The Black Parade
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The Black Parade [Explicit]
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The Black Parade, My Chemical Romance's follow-up to its 2004 platinum major-label debut Three Cheers For Sweet Revenge, "is way more dramatic, way more theatrical, completely over the top, borderline psychotic," says Gerard Way. "It's the most pure, intense thing we've ever been involved in." Producer by Rob Cavallo (Green Day), the album is a celebration of love and death and darkness. Join The Black Parade. This is the limited edition version, The limited edition features a long skinny box with hinged lid, wrapped in black velveteen. The 64-page book in the box contains Gerard's drawings, making-of-the album notes from the band, and 4 special photo art cards, plus the CD.
My Chemical Romance frontman Gerard Way has alternately described his band's third album as "completely over the top" and "borderline psychotic." But even those words can't adequately prepare fans of the group's 2004 platinum major-label debut, Three Cheers For Sweet Revenge, for the onslaught of twisted song suites, glam-rock cannon fire and drama-club theatrics that make up The Black Parade. Tracks like "Mama" and "The End" make "Bohemian Rhapsody" sound like "Blitzkrieg Bop." It's no coincidence that the disc feels as dizzyingly monumental as Green Day's American Idiot--after all, the two albums share the same label, producer, studio, janitorial team, and sense of apocalyptic dread. Similarly, The Black Parade will cast its creators in a completely new light. Despite its overly histrionic tendencies and a totally oddball cameo from Liza Minelli, it offers a clear signal that My Chemical Romance is ready to be taken seriously. --Aidin Vaziri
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Thank you random Internet person!!!!!
This album manages to weave sadness, joy, love, hate, mortality and all these disparate elements of the human condition into a raucous, triumphant celebration of life and death. Not emo, not goth, not punk, not exactly pop, but synthesis of all the above that transcends the source material to cry out in an original voice, a sound of the zeitgeist that produced it, a time of uncertainty, war, social devolution, and above all, a search for meaning.
Here is meaning in full.
Source- A 38 year old, 230 pound dude who lifts weights religiously and has never worn eyeliner.
Got introduced to MCR years ago, didn't like this album back then for no particular reason, and now as my music taste and experience with more genres has evolved, I can recognize the great composition in this album. There's elements of circus madness, the best variety of powerfully distressing and hopeful emo writing, gothic style orchestration, and that unique MCR flare that ties complex melodies together. 9.9/10, 0.1 points off for the blood song getting ripped from the original album, 1:30 of silence and all.
At first, their choice of track listing (ie: opening with "The End" amongst others) was a little off-kilter, but, the more I listen, the more I appreciate/understand. Gerard has chosen to present the tracks in the fashion of a dying man's recollections of his life, life flashing before one's eyes. In fact, this reminds me of Grant Morrison's (comic) "Invisibles" , Vol. 1, issue 12 wherein the story is presented as a series of non-linear scenes that are ultimately revealed to be the dying visions of a token bad-guy who had been killed by King Mob, the main character, back in issue 1. Now given Gerard's professed admiration for Grant Morrison's writing, I'd say it's no mere coincidence, more a case of subliminal inspiration, if not an outright tip of the hat. But I digress.. As for the songs, manoman what a collection. It's hard to pick a fave overall, but "House Of Wolves", "Mama" and "Sleep" stand out especially. "Sleep" (to me) seems like a natural album closer, but that goes back to the choice of track-listing. Not so much dashing expectations as breaking rules and conventions, which really is brilliant - so much of these songs owe a debt to "classic rock" forms, but MCR also choose to keep the rig barelling in a post-modern/forward direction, pedal full to the metal. Bravo!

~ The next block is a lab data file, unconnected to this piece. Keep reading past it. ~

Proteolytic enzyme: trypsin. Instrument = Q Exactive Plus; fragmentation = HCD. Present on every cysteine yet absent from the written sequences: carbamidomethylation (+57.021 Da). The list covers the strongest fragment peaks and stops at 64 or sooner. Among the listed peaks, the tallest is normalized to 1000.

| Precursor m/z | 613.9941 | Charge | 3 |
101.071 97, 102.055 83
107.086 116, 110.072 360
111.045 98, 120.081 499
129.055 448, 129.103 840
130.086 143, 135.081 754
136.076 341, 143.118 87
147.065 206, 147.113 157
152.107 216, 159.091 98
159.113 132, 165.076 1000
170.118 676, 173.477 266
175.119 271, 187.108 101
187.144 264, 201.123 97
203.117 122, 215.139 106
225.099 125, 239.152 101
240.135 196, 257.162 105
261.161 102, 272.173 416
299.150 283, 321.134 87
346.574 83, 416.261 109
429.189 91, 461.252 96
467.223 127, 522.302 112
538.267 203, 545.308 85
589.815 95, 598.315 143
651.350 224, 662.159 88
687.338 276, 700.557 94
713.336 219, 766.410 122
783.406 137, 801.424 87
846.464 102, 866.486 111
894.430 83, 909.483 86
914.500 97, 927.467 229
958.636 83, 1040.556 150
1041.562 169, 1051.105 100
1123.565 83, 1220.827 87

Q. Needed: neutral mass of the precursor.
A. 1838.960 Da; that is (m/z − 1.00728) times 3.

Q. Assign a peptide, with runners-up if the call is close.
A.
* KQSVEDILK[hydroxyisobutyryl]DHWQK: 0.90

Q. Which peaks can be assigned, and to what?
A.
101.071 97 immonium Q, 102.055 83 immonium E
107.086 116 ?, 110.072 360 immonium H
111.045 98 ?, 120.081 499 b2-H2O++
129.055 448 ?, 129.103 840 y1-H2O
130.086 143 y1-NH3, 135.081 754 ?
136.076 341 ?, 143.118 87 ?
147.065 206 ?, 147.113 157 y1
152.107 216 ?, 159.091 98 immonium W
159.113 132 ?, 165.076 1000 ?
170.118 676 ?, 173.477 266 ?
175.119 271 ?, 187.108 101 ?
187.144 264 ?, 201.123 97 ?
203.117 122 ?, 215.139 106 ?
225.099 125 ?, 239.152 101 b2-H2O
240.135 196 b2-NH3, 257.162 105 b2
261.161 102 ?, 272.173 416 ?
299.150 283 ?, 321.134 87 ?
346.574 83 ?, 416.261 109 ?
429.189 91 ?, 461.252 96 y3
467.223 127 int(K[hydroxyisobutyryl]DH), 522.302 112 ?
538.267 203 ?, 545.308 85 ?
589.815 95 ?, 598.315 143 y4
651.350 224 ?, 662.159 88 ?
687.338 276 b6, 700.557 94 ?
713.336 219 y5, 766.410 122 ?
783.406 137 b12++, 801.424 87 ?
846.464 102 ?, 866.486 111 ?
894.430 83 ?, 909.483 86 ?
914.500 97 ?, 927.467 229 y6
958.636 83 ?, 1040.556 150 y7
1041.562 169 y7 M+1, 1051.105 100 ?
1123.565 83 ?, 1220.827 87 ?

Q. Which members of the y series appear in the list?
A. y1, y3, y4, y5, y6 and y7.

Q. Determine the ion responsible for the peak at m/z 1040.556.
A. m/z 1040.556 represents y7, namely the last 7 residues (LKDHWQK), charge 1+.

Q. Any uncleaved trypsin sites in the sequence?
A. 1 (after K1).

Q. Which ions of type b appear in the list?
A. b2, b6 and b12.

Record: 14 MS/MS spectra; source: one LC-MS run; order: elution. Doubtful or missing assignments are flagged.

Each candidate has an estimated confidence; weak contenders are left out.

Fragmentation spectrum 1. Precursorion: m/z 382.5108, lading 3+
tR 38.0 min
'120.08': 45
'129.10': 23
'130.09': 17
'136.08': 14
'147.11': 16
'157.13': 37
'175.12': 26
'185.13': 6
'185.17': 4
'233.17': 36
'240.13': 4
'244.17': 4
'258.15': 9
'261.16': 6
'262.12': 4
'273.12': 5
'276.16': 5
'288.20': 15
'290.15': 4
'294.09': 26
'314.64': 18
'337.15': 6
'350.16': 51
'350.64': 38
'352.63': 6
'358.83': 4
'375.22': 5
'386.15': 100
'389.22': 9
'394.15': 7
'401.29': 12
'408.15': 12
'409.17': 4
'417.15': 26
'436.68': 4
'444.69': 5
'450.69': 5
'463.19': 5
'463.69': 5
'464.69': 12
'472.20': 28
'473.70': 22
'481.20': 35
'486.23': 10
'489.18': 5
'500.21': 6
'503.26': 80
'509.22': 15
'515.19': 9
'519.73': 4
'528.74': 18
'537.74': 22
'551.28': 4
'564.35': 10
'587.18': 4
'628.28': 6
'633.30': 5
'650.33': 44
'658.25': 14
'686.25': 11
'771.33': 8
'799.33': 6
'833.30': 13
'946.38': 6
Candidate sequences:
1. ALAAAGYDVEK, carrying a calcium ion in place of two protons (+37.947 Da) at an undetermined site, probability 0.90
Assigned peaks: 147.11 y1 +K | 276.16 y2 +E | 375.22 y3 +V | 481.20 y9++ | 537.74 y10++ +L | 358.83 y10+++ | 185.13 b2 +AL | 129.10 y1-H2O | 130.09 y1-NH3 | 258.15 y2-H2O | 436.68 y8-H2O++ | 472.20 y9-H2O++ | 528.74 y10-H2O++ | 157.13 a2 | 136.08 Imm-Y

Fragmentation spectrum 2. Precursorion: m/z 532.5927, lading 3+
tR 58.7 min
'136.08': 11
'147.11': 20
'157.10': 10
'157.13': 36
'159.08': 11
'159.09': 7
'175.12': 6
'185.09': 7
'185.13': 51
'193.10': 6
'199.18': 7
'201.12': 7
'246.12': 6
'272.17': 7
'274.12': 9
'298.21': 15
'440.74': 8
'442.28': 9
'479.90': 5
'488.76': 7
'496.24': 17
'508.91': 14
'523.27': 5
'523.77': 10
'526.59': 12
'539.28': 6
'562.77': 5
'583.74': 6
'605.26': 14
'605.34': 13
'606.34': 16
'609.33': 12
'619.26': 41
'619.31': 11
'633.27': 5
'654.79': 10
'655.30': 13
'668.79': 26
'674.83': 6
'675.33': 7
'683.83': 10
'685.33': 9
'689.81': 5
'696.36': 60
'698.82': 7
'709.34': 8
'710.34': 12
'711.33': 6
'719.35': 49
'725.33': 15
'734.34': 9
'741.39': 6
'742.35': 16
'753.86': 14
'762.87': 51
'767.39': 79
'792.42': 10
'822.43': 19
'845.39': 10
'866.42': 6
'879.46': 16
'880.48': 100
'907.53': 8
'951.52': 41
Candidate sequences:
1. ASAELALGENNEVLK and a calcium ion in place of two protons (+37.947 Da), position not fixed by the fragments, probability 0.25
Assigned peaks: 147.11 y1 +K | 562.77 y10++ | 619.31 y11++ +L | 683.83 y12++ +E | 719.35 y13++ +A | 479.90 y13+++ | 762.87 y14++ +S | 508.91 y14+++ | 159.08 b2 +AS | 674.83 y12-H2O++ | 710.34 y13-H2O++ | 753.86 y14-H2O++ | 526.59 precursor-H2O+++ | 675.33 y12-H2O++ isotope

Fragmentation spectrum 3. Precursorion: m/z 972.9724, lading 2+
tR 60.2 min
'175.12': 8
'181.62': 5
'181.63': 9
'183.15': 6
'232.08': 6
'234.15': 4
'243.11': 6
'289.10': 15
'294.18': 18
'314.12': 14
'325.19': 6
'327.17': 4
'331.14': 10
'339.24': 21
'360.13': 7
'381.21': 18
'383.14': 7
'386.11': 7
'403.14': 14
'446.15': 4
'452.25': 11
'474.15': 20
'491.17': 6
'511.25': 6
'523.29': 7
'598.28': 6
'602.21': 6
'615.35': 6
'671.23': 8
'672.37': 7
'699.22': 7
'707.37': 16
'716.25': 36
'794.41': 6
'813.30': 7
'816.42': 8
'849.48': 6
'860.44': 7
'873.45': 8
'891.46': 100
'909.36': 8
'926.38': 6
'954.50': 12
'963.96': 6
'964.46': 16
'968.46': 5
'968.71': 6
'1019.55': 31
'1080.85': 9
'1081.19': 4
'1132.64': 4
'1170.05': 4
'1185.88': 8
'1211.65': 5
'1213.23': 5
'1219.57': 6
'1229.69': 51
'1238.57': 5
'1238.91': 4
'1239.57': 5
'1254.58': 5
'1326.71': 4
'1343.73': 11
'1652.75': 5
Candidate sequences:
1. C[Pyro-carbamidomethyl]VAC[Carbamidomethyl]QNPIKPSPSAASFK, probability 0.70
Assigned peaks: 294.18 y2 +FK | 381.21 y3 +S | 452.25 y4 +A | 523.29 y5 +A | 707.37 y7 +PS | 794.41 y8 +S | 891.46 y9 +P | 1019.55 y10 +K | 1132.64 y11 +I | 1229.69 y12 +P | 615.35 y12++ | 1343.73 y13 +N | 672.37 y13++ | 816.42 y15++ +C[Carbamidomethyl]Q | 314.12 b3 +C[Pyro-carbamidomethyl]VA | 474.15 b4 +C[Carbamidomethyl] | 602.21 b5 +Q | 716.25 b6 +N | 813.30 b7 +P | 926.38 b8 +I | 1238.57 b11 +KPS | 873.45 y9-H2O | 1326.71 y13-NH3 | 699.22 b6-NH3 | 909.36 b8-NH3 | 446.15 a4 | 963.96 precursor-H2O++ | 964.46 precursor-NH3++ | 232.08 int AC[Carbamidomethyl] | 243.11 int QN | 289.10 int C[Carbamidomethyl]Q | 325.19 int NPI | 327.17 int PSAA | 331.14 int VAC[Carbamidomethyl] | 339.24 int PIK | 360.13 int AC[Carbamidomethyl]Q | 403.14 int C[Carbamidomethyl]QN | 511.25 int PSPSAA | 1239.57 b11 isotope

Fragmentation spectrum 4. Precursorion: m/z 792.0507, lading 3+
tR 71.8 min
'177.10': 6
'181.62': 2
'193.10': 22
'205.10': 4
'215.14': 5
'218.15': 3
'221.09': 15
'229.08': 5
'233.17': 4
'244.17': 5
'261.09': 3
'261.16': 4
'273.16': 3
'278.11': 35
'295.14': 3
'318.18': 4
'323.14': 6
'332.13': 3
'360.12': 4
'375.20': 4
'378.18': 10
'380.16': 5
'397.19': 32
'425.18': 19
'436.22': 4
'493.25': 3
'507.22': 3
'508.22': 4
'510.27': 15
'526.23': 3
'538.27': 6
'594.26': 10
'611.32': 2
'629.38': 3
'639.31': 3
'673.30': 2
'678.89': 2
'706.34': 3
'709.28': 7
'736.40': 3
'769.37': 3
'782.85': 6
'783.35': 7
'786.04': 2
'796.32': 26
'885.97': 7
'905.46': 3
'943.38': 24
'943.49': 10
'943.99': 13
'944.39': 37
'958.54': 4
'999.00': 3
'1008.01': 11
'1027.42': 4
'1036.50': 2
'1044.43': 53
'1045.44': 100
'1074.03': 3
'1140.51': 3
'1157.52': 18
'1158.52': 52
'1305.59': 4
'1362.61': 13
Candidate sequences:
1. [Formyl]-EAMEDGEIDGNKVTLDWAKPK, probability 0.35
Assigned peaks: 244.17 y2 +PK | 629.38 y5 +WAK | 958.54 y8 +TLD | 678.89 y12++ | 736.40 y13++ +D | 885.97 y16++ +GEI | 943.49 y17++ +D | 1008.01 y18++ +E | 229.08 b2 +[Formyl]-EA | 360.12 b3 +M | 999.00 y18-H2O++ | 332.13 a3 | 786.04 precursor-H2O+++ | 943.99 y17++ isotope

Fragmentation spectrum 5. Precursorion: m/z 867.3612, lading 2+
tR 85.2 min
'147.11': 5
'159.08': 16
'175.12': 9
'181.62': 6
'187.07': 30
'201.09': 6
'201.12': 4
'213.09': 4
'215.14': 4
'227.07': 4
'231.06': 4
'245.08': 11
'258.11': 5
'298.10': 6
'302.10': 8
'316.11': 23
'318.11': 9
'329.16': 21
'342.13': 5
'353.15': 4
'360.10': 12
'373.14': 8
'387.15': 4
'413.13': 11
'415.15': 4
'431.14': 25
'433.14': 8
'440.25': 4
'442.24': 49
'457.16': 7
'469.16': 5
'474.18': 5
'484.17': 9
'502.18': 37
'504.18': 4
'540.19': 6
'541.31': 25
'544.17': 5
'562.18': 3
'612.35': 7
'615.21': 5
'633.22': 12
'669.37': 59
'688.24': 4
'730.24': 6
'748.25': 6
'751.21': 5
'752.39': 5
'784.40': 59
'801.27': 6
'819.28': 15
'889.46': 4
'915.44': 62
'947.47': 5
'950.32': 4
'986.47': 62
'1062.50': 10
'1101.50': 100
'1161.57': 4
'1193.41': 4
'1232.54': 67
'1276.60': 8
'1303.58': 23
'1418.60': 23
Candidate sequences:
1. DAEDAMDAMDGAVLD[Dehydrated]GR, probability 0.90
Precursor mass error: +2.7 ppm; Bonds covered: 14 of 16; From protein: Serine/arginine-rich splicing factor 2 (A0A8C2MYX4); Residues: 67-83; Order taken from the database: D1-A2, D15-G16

MCR really are an inspiration. I'm 33 and these guys (among others) give me hope that good/great music is in safe (new generational) hands, and not in danger of being completely homogenised (ie:IDOL-ised) into putrid stagnation.
Also, Liza deserves a special mention. So much bad press about her inclusion on the album. Typical of what Henry Rollins once referred to as "hack writers". Bravo, Liza! And Bravo MCR (Gerard especially) for such gracious consideration of her.
Now, I really only have one tiny criticism of "The Black Parade" - "Cancer" is just too short! Call me greedy, but it needed at least another verse or something more. Cool song, but!
And the Box Packaging is just exquisite. James Jean rocks as does black velvet. Now, if I can only have MCR agree to headline MY funeral one day, that WOULD be a black PARADE! LOL.
Looking forward to seeing MCR live in January and also can't wait 'til their NEXT album (Not to forget THE UMBELLA ACADEMY comic). Peace!
Oh, and one last point - "John" : man I don't know whether to pity you or hold you as an inspiration. I mean, Keith Urban - putting yourself through THAT much torture in the name of musical appreciation, that takes stones! I suggest Celine Dion next or maybe even John Tesh. As for your quip about MCR being the biggest posers, well, I still ain't bought YOUR CD yet (It IS on the wish list, though) so I guess the verdict is still out. LOL.